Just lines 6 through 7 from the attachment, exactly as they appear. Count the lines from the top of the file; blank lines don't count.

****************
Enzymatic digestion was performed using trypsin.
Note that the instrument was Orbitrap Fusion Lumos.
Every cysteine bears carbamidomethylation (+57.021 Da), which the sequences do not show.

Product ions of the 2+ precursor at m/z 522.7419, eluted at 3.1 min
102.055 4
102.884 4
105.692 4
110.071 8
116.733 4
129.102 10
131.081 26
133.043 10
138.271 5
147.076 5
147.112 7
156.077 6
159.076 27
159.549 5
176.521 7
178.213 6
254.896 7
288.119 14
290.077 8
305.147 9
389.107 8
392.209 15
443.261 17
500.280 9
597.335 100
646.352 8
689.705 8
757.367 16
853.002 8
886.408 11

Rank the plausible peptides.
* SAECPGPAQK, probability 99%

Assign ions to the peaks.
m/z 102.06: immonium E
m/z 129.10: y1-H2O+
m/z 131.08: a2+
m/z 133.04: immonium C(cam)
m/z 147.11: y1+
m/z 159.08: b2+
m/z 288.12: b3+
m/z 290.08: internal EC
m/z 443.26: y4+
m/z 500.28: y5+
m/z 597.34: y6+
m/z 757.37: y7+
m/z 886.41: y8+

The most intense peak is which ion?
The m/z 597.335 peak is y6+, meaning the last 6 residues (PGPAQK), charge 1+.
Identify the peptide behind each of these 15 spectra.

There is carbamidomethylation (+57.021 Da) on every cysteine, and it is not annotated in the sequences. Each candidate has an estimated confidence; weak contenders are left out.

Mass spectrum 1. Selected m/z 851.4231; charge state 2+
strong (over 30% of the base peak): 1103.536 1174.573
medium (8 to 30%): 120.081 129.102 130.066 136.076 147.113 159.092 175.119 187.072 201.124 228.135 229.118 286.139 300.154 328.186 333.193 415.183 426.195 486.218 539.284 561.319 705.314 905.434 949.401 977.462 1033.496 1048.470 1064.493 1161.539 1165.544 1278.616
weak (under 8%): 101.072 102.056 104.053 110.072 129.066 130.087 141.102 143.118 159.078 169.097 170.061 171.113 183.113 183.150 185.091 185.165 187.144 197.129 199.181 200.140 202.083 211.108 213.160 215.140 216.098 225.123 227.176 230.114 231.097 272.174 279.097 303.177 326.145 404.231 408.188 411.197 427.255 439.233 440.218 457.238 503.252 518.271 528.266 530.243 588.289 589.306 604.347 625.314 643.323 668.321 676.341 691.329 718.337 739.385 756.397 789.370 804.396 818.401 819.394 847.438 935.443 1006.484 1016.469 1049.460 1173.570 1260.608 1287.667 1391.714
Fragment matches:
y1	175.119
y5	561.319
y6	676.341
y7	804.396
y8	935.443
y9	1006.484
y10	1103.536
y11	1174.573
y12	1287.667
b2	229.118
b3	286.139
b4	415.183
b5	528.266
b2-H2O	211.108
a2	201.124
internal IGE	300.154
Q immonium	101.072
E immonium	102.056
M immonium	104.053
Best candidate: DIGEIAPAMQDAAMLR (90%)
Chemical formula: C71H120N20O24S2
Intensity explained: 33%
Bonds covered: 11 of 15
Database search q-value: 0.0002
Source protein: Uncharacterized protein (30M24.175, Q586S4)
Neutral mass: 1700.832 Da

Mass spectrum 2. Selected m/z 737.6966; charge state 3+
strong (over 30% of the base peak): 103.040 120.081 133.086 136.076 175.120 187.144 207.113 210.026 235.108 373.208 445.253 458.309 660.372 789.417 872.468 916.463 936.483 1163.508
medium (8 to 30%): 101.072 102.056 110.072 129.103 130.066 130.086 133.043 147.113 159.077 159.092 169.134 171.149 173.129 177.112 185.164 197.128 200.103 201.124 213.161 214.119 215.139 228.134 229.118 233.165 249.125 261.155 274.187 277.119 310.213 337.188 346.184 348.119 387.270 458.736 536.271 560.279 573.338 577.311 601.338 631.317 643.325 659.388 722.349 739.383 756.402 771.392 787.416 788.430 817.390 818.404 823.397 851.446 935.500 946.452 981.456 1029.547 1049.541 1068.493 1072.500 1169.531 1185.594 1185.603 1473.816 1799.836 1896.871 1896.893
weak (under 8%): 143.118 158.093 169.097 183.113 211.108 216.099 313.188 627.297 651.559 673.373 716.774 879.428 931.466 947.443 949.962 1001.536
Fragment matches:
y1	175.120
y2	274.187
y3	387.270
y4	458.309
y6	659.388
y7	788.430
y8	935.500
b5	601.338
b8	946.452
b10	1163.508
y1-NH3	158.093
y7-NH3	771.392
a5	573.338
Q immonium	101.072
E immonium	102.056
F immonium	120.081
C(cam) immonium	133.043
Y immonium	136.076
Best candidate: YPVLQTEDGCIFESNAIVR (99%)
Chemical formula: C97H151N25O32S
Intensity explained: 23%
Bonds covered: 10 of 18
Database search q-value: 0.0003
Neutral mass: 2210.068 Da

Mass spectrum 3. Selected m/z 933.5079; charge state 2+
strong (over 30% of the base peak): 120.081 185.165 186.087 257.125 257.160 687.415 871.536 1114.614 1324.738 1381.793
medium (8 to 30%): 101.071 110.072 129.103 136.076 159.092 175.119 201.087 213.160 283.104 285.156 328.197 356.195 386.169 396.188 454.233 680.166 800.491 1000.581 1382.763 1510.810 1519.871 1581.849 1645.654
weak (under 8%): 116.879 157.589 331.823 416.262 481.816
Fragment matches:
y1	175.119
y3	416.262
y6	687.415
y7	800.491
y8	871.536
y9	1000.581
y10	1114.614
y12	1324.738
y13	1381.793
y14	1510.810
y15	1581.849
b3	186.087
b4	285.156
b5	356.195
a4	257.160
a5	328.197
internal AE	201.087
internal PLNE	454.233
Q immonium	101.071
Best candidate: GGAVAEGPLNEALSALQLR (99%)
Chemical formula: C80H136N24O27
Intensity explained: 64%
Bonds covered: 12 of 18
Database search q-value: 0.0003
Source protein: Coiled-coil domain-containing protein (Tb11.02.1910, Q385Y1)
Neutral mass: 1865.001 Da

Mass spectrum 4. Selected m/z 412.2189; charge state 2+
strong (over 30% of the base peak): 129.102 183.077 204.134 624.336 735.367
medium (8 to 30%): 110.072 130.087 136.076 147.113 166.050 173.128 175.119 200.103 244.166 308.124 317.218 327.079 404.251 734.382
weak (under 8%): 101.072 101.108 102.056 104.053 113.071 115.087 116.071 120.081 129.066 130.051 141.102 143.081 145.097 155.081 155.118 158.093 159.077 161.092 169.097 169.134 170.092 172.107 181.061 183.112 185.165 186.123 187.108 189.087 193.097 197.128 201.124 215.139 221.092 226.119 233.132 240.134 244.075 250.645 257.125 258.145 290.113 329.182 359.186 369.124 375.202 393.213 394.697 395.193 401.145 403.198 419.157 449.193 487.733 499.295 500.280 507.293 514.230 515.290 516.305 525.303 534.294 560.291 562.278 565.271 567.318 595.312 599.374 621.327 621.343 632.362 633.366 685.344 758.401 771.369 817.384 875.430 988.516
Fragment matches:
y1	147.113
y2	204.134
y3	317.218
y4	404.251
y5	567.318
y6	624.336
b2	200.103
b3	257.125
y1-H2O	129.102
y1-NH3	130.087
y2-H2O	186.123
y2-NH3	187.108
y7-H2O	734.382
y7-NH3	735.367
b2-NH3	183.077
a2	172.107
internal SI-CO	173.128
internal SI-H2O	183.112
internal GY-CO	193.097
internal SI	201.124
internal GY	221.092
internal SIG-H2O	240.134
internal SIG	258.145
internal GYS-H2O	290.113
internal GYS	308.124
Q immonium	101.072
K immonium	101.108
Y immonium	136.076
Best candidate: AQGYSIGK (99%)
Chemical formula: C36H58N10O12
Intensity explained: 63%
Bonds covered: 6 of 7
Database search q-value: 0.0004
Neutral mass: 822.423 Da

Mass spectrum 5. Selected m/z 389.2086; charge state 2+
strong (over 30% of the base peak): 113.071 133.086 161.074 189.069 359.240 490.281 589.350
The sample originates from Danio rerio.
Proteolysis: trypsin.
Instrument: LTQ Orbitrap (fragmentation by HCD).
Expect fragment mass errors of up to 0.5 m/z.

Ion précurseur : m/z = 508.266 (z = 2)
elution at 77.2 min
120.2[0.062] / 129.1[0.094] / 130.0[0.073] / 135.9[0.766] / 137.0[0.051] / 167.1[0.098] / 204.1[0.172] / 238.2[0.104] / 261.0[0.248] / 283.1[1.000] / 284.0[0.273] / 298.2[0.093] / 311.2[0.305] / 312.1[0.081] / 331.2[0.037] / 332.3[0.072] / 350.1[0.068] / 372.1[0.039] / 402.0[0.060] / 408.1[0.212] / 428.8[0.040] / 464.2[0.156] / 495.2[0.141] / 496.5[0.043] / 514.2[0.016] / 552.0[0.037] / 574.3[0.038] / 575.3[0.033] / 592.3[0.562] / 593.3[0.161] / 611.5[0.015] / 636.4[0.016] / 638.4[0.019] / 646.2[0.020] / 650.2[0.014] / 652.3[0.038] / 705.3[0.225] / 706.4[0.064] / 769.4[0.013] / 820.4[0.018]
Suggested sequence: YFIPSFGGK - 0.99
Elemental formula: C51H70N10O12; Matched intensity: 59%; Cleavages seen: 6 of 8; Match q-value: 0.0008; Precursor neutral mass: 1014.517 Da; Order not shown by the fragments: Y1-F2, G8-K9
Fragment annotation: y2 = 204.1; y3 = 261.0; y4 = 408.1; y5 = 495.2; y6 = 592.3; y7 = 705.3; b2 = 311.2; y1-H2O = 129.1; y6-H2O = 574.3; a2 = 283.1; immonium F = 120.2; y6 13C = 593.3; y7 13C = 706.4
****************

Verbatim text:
102.884 4
105.692 4